Almost every accountancy firm has testimonials on their website. You know that, for your website visitors, when they hear directly from your clients that is extremely influential in helping them make a decision about whether to get in touch with you. It’s as important (if not more so) than hearing from you directly.
I’m sure you’ll have experienced this yourself. Spotted a great holiday deal but wondered what the hotel is really like? You then jumped on Tripadvisor to check out the reviews. Or posted on Twitter to see what others thought. Or watched a video and checked out other people’s photographs to see if the place is legit. When the reviews are good, and the photographs appear genuine, you have a lot more faith in booking the deal.
The same applies for other businesses, especially service based industries like accounting.
It’s the next best thing to word of mouth: letting people see how you’ve helped others succeed. Super powerful.
But how do you develop a testimonial that really makes the difference? The kind that will turn a prospect into a client?
Here are a few things to think about as you consider testimonials and case studies.
Choose a powerful focus for your testimonial
When writing a testimonial, remember that it’s not about you. It’s about your reader, and their concerns and issues. Have a think about the type of thing your clients may worry about so you can put them at ease.
Receive targeted testimonials by guiding clients on the areas to focus on: one specific project that was amazing, how you helped solve a particular problem or how your firm really understood them and satisfied their needs. These are the details and insight that will sway your prospects and help them relate to your existing clients.
This will also make it easier and quicker for clients to draft up their points. Increasing the chance of them helping you.
Keep in mind this should be in their own words, so it’s obvious it’s genuine.
Including things like the person’s full name, job title and company will give the testimonial added credibility. You’ll also get an added boost if you include their picture (or company logo) next to the testimonial.
If you can’t get some of these points, share what you can and build on your library of testimonials in time.
Where’s the best place to use the testimonials?
Placing your client testimonials throughout your website, on the relevant pages or areas can help people absorb that information a lot easier than reading it on a general testimonials page.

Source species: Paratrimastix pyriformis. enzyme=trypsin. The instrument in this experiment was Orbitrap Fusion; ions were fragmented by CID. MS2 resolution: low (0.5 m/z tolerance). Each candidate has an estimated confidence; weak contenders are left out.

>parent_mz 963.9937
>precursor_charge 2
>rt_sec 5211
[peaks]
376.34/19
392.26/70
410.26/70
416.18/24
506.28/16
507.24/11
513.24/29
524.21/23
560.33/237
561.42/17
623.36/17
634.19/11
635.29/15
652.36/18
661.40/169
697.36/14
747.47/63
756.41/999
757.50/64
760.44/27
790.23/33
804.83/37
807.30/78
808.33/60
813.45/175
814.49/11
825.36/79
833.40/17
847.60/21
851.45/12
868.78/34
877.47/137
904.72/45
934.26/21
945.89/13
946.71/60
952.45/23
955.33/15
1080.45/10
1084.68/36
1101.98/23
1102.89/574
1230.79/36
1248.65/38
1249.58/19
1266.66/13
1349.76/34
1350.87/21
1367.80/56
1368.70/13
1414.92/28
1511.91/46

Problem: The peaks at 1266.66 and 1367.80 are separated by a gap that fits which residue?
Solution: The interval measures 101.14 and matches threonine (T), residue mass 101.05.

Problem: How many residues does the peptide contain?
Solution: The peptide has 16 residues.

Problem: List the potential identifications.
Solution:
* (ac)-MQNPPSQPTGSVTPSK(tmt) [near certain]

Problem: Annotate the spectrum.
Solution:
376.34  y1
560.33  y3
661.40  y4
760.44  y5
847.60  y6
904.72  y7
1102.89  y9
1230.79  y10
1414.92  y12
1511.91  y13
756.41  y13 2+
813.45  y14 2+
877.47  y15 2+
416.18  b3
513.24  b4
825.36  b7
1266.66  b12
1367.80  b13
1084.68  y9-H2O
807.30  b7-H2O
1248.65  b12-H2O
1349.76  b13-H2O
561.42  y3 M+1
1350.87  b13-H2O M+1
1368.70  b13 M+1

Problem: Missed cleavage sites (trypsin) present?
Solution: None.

So if you’re based in the north of Scotland, deal with clients all over the country try adding a testimonial on your ‘about us’ page which shows location is no issue. Technology lets you provide the same amazing service they’d experience even if they were next door.
Having a page purely for testimonials is still useful (and something people may looks for): but an even better option is a case study page which uses testimonials to highlight some of the more in-depth content.
Design of the client testimonial
When adding the testimonial to your website pages (or any of your marketing) make sure you make them stand out. If your brand has some sub colours or fonts try these!
Treat the testimonial like an image. It doesn’t need to fit in a standard paragraph, same size, colour or font as the rest of the page.
Tools like Canva are useful to quick and basic design. Pop your text into one of the drag and drop templates, change the background, colours and font to complement your main design (while still staying on brand).
Or if you’re a PF client on a website package we’ll take care of this, always nice to have your input.
Do written or video testimonials work best?
Testimonials in all formats work well and the format choice depend on your audience. Written is more flexible and easier for people to glance at without having to take action. In general people are used to writing something up, and it doesn’t take much time so you’re likely to get these easily from clients.
However video is more engaging, when people click to watch – but you need to get them to that stage. These are also fantastic for social media.
A combination of both work really well.
Your prospective clients will have checked you out on social media, as well as your website before contacting you.
Most social media channels including Facebook, Twitter and LinkedIn (personal account) will let people leave reviews about your services. Remember to build up the reviews on the channels your firm uses. You can also take some of these and add to your website!
Where else will I use the testimonial?
Use them throughout your marketing:
- Blog posts
- Social media
- PDF guides
- Everywhere, basically! But make sure you’re always adding to them so they are relevant and current.
One of the huge benefits of content marketing is the drip feed of content, where you can continually use your testimonials to influence prospects and build their confidence over time.
Comments are closed.